R. Kelly at the Tuscaloosa Amphitheater
In an era of declining songwriting skills and auto tune crooning, R. Kelly embodies the best traditions of American music as a vocalist, songwriter and producer. He uses classic materials to create music as contemporary as Siri’s iPhone voice. Despite selling millions of recordings and writing classic songs for himself and many others, this Chicago based singer-songwriter continues to push his art forward with Write Me Back, a dynamic twelve song collection that is part of his extraordinary 2012 — The Year of the R.
Along with his remarkable new album, R. Kelly is publishing his first memoir, Soulacoaster: The Diary of Me, and is reteaming with IFC this Fall to add chapters to his innovative hip-hop opera Trapped in the Closet, which was an early 21st century cultural phenomenon.
Write Me Back continues the homage to classic soul/R&B that distinguished 2010’s critically acclaimed Love Letter. But where that album celebrates the music of the ‘50s and ‘60s, this has a wider collection of musical inspirations, going to sounds that echo Ray Charles, while evoking the passionate magic of Teddy Pendergrass, Barry White and Michael Jackson among many others. The content and the title of this new recording were definitely inspired by the triumph of the previous album.
The songs on Write Me Back do not simply pay homage to older styles, but evoke a myriad of influences at the same time and in the process create something pleasing and new. “I have many directions I still wanna go in musically,” he says of where he is creatively. “This just happened to be a direction I choose for now because the first album did so well people started asking me if I was gonna be doing any other songs like that. Through those questions I found a second wind of inspiration in the area of doing the classic R&B type of songs.”
The tasty array of musical influences R. Kelly transforms and reinvents ranges through the history of classic soul. “Love Is,” “Share My Love” and “Lady Sunday” evoke the lush, danceable sound of Philadelphia. “Feeling Single” and “Believe That It’s So” effortlessly mash up echoes of Bill Withers and Stevie Wonder. “All Rounds OnMe” has a blues feel that Ray Charles would envy, while “Fool For You” has that classic Motown Sound. “Green Light” will make fans of the Isley Brothers happy, while “Party Jumpin’” captures the seriously fun late night spirit of a live Sam Cooke show. Both “When A Man Lies” and “Believe InMe” are powerhouse songs poised to join the canon of R. Kelly standards.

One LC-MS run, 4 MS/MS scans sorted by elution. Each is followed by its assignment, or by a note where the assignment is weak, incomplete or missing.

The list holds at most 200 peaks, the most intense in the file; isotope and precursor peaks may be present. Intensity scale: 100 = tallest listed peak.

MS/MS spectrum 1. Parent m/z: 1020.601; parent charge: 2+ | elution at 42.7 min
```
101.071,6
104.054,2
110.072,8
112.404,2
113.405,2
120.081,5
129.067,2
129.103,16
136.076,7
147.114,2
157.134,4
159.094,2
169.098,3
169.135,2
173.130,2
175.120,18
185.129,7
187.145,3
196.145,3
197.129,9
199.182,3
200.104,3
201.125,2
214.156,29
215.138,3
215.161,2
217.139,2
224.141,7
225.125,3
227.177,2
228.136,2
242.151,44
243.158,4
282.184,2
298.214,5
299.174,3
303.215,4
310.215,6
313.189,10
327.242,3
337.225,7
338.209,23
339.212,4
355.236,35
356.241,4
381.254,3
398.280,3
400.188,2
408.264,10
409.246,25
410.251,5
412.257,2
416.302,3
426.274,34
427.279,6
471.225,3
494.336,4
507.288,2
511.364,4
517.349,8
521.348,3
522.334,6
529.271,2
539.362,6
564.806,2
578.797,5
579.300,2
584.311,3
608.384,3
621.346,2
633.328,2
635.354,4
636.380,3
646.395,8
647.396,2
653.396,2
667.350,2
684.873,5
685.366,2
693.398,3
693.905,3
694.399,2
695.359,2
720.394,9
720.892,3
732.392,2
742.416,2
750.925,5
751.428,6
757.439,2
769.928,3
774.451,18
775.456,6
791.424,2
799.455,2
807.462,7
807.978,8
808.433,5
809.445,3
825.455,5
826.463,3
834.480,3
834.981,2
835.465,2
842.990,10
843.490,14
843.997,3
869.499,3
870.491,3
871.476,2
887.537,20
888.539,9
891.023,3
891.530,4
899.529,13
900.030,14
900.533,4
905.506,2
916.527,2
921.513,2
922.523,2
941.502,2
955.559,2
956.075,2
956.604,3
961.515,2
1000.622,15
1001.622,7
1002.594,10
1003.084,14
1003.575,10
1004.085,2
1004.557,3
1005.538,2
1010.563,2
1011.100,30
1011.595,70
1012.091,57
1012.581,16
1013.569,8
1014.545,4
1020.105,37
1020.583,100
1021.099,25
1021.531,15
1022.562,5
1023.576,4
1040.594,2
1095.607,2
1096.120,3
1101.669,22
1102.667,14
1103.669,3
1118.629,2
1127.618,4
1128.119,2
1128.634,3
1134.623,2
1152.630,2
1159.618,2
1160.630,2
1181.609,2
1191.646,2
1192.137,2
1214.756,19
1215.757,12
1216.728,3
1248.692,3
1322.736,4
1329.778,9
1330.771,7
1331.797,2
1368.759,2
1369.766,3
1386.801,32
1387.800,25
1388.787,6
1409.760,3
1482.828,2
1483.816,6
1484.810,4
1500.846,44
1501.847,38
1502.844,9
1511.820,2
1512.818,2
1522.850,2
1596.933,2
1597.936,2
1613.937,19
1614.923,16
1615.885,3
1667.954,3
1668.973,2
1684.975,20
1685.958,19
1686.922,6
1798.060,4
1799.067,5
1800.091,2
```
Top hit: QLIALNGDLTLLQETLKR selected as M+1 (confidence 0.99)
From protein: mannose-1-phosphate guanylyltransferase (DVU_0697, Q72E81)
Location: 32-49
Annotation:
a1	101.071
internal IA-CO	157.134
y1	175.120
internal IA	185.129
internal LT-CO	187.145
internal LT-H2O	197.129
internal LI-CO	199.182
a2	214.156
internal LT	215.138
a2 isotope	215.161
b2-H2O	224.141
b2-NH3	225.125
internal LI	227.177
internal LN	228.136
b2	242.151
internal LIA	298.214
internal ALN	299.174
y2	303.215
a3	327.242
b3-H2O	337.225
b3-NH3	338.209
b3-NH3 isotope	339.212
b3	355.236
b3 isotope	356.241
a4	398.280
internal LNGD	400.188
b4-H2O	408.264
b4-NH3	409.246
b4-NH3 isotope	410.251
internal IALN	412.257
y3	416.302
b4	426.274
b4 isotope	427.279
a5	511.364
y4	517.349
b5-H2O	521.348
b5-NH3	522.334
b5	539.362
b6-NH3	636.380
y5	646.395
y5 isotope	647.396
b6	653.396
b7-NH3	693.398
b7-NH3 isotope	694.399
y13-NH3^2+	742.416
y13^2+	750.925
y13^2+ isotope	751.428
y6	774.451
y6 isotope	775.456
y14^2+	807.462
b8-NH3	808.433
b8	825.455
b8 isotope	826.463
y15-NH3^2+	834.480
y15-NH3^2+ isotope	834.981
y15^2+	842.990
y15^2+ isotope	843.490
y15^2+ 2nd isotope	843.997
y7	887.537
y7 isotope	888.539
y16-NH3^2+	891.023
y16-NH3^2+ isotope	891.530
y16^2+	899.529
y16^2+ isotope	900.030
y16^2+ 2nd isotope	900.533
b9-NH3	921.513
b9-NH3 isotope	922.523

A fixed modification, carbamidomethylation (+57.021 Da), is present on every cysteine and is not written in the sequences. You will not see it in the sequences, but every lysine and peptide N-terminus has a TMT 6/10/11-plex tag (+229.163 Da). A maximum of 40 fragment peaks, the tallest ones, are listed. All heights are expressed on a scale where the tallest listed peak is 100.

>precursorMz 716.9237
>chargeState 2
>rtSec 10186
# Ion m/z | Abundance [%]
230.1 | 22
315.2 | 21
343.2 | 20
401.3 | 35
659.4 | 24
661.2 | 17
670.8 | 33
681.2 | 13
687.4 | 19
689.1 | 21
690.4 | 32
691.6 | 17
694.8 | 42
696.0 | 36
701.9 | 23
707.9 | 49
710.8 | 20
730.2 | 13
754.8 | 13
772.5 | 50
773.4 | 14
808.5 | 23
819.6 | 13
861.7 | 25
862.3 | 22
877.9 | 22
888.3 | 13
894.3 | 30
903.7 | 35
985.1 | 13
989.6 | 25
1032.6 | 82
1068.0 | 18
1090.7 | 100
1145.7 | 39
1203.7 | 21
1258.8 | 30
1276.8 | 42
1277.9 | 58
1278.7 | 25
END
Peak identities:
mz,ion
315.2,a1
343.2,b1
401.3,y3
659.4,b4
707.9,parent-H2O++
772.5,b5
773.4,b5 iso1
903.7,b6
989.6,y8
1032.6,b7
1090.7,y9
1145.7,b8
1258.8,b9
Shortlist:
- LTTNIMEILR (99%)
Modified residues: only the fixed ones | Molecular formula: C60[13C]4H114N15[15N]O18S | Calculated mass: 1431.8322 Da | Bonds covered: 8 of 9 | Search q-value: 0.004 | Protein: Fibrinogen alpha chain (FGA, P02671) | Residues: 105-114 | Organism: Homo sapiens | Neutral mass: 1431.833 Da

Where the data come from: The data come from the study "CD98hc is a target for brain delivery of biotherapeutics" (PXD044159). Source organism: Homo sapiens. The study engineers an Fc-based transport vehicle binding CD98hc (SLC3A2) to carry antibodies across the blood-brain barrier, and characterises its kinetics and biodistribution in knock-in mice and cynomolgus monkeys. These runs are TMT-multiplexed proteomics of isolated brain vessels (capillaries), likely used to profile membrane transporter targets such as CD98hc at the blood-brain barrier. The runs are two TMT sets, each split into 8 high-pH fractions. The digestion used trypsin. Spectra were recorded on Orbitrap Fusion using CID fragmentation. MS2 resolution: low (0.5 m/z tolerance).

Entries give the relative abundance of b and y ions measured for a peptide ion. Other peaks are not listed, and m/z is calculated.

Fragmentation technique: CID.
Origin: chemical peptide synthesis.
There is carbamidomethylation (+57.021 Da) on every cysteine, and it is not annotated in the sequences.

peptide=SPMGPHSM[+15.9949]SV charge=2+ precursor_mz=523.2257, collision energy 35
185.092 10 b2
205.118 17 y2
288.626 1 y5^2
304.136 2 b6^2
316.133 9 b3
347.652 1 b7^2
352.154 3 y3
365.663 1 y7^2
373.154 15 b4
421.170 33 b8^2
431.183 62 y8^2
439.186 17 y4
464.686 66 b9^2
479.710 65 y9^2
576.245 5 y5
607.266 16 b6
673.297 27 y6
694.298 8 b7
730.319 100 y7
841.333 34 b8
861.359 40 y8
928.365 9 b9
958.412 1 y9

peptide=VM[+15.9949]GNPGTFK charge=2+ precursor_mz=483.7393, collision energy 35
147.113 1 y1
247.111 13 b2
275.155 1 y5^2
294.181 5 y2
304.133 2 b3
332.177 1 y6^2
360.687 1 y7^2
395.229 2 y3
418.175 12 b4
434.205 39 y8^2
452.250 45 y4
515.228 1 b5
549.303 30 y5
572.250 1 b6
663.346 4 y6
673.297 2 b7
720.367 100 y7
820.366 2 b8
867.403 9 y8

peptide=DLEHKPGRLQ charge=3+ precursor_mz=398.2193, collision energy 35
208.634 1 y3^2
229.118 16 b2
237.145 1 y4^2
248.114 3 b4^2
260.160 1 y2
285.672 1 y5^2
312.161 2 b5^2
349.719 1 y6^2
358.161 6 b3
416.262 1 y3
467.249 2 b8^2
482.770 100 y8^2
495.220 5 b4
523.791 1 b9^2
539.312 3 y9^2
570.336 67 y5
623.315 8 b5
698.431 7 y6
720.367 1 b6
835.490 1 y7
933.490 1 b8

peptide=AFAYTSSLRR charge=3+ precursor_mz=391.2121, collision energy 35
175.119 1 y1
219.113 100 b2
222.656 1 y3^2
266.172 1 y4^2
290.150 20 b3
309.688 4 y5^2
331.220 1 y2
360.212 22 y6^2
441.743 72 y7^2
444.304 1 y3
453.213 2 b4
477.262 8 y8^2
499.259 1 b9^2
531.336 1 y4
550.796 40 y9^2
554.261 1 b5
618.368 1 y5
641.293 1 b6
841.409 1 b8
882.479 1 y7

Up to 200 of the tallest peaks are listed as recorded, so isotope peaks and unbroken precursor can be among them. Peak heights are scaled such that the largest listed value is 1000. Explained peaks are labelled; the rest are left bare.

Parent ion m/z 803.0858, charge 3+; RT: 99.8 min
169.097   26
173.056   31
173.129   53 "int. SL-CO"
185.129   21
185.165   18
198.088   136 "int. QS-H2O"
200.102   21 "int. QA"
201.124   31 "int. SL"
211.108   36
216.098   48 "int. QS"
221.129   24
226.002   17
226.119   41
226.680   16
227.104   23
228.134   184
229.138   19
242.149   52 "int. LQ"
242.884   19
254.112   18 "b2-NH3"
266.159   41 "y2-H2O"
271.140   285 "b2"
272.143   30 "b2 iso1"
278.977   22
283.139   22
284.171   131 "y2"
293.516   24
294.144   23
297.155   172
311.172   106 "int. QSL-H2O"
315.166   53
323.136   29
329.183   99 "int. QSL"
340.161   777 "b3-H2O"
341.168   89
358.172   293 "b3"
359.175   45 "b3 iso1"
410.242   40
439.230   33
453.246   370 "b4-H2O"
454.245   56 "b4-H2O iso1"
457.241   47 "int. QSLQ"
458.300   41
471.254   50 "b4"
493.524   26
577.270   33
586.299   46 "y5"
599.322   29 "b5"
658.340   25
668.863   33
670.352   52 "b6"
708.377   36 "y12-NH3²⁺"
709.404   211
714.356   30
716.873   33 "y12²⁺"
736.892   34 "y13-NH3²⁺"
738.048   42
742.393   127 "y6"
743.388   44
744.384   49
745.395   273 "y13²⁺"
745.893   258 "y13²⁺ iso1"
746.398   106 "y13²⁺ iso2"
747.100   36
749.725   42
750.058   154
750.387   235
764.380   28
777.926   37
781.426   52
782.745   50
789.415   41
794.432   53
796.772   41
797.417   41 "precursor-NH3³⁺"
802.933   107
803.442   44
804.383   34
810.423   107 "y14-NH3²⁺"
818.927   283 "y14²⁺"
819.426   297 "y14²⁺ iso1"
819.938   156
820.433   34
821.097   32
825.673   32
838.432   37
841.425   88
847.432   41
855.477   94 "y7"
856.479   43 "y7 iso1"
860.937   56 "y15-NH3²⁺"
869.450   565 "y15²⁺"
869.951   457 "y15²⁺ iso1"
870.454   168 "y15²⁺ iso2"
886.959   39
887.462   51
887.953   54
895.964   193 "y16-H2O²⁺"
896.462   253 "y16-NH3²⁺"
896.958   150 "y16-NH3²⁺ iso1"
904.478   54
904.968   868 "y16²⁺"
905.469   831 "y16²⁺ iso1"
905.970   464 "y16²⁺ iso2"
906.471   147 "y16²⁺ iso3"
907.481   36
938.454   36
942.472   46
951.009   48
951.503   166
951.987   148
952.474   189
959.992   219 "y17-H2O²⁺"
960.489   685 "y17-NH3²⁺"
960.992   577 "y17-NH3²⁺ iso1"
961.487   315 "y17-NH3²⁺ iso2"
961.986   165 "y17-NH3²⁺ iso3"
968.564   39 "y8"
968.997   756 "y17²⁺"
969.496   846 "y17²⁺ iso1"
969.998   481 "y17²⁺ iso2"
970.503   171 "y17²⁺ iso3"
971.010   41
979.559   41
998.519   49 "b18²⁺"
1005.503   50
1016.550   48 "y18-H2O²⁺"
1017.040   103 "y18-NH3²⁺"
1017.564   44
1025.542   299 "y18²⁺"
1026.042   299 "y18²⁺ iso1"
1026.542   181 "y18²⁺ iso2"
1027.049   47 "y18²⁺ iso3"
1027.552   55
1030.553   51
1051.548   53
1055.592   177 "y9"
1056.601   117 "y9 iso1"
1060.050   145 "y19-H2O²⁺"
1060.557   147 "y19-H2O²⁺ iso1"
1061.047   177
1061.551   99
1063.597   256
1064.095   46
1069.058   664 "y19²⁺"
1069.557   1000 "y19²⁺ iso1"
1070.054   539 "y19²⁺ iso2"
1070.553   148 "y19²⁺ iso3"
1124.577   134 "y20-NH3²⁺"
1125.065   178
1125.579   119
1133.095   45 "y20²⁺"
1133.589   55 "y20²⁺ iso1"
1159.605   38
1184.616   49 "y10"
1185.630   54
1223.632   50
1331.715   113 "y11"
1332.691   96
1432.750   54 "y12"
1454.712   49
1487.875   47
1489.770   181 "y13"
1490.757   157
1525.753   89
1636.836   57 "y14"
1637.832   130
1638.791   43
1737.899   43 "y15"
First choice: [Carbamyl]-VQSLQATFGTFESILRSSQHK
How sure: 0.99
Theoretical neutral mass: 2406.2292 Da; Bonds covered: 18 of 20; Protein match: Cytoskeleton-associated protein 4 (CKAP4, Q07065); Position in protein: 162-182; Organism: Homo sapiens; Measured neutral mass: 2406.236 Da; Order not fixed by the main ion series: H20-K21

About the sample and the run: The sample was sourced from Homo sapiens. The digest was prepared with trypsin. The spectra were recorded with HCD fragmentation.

In an era where hip hop has overshadowed R&B as mainstream music, R. Kelly has reinforced his credentials as “the R in R&B.” He speaks candidly about the state of that venerable music culture and his role as a keeper of the flame. “I don’t mean to sound bold but I speak the truth, especially when I speak about R&B music,” he says humbly. “R&B has, in some ways been abandoned and it’s being used in areas when people see fit to maybe put a hook on a rap song to blow up a rap song. Now, I don’t knock that hustle, but if we’re gonna respect R&B when it comes to rap, then it deserves to stand on its own as well.”
Alongside his new album, R. Kelly explores yet another outlet for his creative hand with the release of his memoir Soulacoaster: The Diary of Me published by SmileyBooks, an imprint owned by noted broadcaster and publisher Tavis Smiley. R’s first book has allowed the singer-songwriter to define himself and dig deep into his life story.
“When you become a celebrity and a legend in the field that you’re in, everybody thinks they know you and people form opinions about you without really knowing who you are,” he observes. “Nobody really knows you until they know the things you’ve been through. The only way to do that was to tell my story. In life there are two sides to every story, but unfortunately in my case there are about forty different sides to the story.”
The singer makes a big distinction between R. Kelly the star and Robert Kelly the human being. “They already know who R. Kelly is. They know R. Kelly performs and they know he’s written and produced hit songs for himself and other people. But I felt it was time they met Robert, the mama’s boy, Robert the brother, Robert the father and most of all Robert the person.”
Between Write Me Back and Soulacoaster: The Diary of Me, the stage has been set for the expression of new and unexpected dimensions of R. Kelly’s intimate, compelling, and soul-filled artistry.